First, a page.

The National Catholic Review

Critics who attempt to explicate religious themes in literature that does not feature overtly religious content must tread very carefully. A scholar undertaking a theological reading of Milton’s Paradise Lost or Eliot’s Four Quartets walks safely on well-trod ground, but undertaking a similar analysis of the apparently secular novels of John Updike or the films of John Ford can be dangerous. An overly creative interpretation of the texts presents an ever-present risk of distortion. Such a study demands modesty, care and rigor.

These virtues abound in this work by Christopher J. Wheatley, Ordinary Professor of English at The Catholic University of America. For many contemporary readers, the name Thornton Wilder inevitably brings up recollections of countless productions of “Our Town,” a play beloved by amateur theater companies because of its low-cost, bare-stage presentation and apparently simple, even sentimental message. Professor Wheatley corrects this distorted perception of a prolific novelist and playwright who, in a career that lasted over 50 years, received three Pulitzer Prizes—for the plays “Our Town” (1938) and “The Skin of Our Teeth” (1942) and the novel The Bridge at San Luis Rey (1927)—and a National Book Award for his novel The Eighth Day (1967). His play “The Matchmaker” (1954) became the basis of the Broadway musical “Hello, Dolly.” Thornton’s older brother Amos was equally productive. After serving as a ambulance driver in the First World War, he was ordained a Congregationalist minister, and after finishing his doctorate at Yale, he taught theology and wrote extensively at the University of Chicago and at Harvard.

The brothers receive equal billing in the title, but not in the book. Wheatley sets out to present a theological analysis of Thornton Wilder’s vast and varied output, and he supports his conclusions by citing the scholarly essays of Amos and the correspondence between them. As Wheatley argues, both followed parallel tracks through the religious landscape of the 20th century, a journey marked by the horror of war and the Great Depression, which combined to challenge American optimism, and by the arrival of the historical-critical study of the Bible, which undermined the foundations of traditional American religious belief. In both realms, many of the anchors of the old order simply vanished.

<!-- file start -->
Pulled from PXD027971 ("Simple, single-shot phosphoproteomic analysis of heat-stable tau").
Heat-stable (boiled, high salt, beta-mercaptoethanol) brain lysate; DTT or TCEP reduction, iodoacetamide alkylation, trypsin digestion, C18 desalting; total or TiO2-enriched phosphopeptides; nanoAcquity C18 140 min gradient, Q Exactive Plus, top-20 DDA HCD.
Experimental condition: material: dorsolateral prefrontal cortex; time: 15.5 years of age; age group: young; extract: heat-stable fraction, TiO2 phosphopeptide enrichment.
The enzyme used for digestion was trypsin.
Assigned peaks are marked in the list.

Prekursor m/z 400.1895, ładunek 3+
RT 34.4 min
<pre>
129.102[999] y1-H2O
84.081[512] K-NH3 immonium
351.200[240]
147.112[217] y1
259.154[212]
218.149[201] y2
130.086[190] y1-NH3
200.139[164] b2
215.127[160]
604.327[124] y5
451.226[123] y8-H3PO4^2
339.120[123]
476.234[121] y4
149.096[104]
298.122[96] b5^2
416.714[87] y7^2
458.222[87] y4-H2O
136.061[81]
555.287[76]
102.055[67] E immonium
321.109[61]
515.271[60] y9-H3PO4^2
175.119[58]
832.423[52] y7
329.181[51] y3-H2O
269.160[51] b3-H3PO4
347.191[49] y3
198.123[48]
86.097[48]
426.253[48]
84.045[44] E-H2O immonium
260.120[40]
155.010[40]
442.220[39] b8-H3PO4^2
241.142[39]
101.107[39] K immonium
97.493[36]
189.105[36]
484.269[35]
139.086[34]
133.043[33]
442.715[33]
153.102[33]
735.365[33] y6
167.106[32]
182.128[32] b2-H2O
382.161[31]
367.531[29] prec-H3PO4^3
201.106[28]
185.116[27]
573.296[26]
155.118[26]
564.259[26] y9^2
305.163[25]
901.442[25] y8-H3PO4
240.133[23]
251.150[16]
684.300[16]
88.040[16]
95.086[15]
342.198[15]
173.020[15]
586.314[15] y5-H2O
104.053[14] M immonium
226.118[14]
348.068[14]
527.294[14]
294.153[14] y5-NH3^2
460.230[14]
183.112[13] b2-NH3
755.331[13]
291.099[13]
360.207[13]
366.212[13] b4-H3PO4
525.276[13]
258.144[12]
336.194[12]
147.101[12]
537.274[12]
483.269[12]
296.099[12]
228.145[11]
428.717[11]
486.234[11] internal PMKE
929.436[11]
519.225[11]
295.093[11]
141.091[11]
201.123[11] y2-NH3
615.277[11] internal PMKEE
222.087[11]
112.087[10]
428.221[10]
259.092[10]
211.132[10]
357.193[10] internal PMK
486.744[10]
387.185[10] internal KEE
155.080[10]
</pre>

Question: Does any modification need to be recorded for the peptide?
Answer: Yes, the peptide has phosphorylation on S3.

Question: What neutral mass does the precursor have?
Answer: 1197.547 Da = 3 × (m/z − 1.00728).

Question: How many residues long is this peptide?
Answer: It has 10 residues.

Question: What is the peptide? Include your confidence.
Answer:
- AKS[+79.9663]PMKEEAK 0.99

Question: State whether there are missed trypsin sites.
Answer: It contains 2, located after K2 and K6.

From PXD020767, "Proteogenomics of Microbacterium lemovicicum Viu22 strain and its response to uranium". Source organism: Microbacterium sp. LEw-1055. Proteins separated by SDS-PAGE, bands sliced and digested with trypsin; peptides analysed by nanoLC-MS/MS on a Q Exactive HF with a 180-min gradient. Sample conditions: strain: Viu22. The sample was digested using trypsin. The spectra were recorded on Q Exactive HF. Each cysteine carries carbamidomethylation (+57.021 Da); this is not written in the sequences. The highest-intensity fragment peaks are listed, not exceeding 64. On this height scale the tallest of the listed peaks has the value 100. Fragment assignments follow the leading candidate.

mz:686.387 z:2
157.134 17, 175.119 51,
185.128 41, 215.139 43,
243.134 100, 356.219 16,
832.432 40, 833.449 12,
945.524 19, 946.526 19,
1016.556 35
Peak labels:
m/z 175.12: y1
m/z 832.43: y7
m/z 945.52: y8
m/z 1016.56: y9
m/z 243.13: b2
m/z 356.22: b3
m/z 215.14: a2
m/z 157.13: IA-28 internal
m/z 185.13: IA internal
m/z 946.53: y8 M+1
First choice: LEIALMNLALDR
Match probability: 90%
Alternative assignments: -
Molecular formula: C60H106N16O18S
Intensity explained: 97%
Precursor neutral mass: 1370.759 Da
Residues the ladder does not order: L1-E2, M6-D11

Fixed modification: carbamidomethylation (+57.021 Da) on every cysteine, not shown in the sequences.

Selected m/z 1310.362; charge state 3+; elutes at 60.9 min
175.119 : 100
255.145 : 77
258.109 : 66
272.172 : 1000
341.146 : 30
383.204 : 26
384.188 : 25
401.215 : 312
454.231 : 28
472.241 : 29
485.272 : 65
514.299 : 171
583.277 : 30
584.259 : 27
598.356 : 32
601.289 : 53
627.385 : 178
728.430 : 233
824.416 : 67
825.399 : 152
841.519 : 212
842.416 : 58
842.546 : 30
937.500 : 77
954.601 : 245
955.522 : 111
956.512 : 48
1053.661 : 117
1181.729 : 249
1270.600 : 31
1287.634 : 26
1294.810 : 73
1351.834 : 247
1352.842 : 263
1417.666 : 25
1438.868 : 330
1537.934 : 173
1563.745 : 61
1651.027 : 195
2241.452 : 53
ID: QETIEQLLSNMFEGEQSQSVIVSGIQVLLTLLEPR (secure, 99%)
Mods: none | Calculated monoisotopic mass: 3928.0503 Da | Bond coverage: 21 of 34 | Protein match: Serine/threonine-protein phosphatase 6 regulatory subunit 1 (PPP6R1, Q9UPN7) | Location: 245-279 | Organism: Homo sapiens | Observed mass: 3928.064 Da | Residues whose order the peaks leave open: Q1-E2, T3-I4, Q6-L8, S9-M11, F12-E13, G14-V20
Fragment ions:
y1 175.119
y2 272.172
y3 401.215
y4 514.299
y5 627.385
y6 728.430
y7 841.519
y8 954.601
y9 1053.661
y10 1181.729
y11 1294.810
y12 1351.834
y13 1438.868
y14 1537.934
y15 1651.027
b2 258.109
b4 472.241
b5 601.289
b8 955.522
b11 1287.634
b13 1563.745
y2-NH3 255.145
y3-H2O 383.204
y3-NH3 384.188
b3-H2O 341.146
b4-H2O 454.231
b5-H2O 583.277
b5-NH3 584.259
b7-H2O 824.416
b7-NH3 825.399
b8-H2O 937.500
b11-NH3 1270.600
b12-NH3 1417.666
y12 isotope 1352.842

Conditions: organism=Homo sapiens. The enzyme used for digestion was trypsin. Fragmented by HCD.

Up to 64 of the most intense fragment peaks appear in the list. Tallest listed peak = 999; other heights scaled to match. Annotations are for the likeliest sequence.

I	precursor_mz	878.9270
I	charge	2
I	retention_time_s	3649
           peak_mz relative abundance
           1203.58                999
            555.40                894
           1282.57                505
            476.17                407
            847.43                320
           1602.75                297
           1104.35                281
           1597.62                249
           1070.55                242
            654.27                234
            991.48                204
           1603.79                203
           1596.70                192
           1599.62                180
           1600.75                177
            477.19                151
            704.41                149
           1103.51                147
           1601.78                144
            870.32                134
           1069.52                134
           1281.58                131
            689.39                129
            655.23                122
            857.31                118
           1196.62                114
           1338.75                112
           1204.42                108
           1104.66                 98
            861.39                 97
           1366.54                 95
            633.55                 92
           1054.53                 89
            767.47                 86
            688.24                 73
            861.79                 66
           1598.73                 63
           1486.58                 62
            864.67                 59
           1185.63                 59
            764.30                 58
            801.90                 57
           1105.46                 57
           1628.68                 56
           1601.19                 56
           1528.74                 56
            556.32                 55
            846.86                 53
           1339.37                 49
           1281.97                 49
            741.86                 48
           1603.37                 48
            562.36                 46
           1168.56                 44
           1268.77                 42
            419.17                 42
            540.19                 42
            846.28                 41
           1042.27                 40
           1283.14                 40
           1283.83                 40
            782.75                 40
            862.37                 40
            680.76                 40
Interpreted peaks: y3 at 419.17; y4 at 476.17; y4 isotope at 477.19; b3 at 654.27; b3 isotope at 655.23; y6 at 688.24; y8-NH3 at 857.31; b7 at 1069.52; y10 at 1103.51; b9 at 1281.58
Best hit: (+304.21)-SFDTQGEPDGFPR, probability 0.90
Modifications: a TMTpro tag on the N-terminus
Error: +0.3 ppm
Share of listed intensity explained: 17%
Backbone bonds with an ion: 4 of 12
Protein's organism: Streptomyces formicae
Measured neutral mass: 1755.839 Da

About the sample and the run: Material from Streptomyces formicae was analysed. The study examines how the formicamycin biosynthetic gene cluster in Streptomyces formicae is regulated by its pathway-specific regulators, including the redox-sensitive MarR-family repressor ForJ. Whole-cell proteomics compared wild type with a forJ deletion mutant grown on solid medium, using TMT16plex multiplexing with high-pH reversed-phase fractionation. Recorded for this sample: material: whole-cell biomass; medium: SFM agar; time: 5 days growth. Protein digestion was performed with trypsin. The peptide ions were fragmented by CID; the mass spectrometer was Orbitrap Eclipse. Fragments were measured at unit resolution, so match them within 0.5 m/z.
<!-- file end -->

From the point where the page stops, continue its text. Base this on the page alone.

The New England Puritanism of their heritage could not withstand the intellectual challenges of the 20th century. Both brothers grew skeptical of organized religions, in particular what they saw as the superstition and authoritarianism of Catholicism. But while Amos took a path toward the fringes of liberal Protestantism, Thornton found personal belief altogether untenable and turned to fiction. Wheatley tries to show that these two paths did not really diverge as sharply as one might think. Thornton resolutely rejected the title of philosopher or, even more, theologian, but as his exchanges with Amos reveal, he kept alert to the intellectual ideas of his time, and these new ideas gave shape and texture to his work.

Examining exactly how these religious and philosophical currents of the time flowed into his plays and novels provides the core of this study. As the young Thornton began to turn away from religion, he concluded that the problem with the churches was their use of a language that had become so exhausted that it no longer made sense in the 20th century. Since he rejected the traditional doctrinal discourse of the churches, he explored his questions of morality and ultimate realities in terms of human interactions and metaphors. Amos and Thornton investigate the same questions, but their language for posing the questions and attempting to answer them is radically different.

Thornton ended his studies and began his literary career as theologians wrestled with the credibility of a benevolent God in a world that had endured the horrors of the Great War. He wrote of civilizations breaking down: Hellenic culture in Woman of Andros (1930), Baroque Catholicism and the Enlightenment in The Bridge at San Luis Rey (1927) and the classical heritage of reason in Catholicism and the possibility of a wisdom that surpasses reason in The Cabala (1926). His reflection on an end to religion finds its metaphor in each of these works. Wheatley maintains that Wilder concluded that true Christian love must find its embodiment anew in each historical setting. In “Our Town” and “The Skin of Our Teeth” he struggles with the notion of permanence in a rapidly changing world. In Heaven’s My Destination (1935) he questions American materialism and social responsibility in a collapsing economic order. These are theological essays in literary vesture.

Wheatley presents his case in scholarly fashion. The abundant documentation provides an invaluable resource for other scholars of American religious history and American literature. Non-scholars may find the thoroughness of the work more of an obstacle than a help. The chapters presume a familiarity with the Wilders that may be beyond the capability of the casual reader. In his effort to provide a comprehensive study of both major and lesser known texts, he frequently cites characters and incidents from lesser known works without providing much context for the less scholarly. As an academic, though, Wheatley addresses a readership of peers, and he has served them quite admirably.

Richard A. Blake, S.J., former executive editor and film reviewer for America, is co-director of the film studies program at Boston College.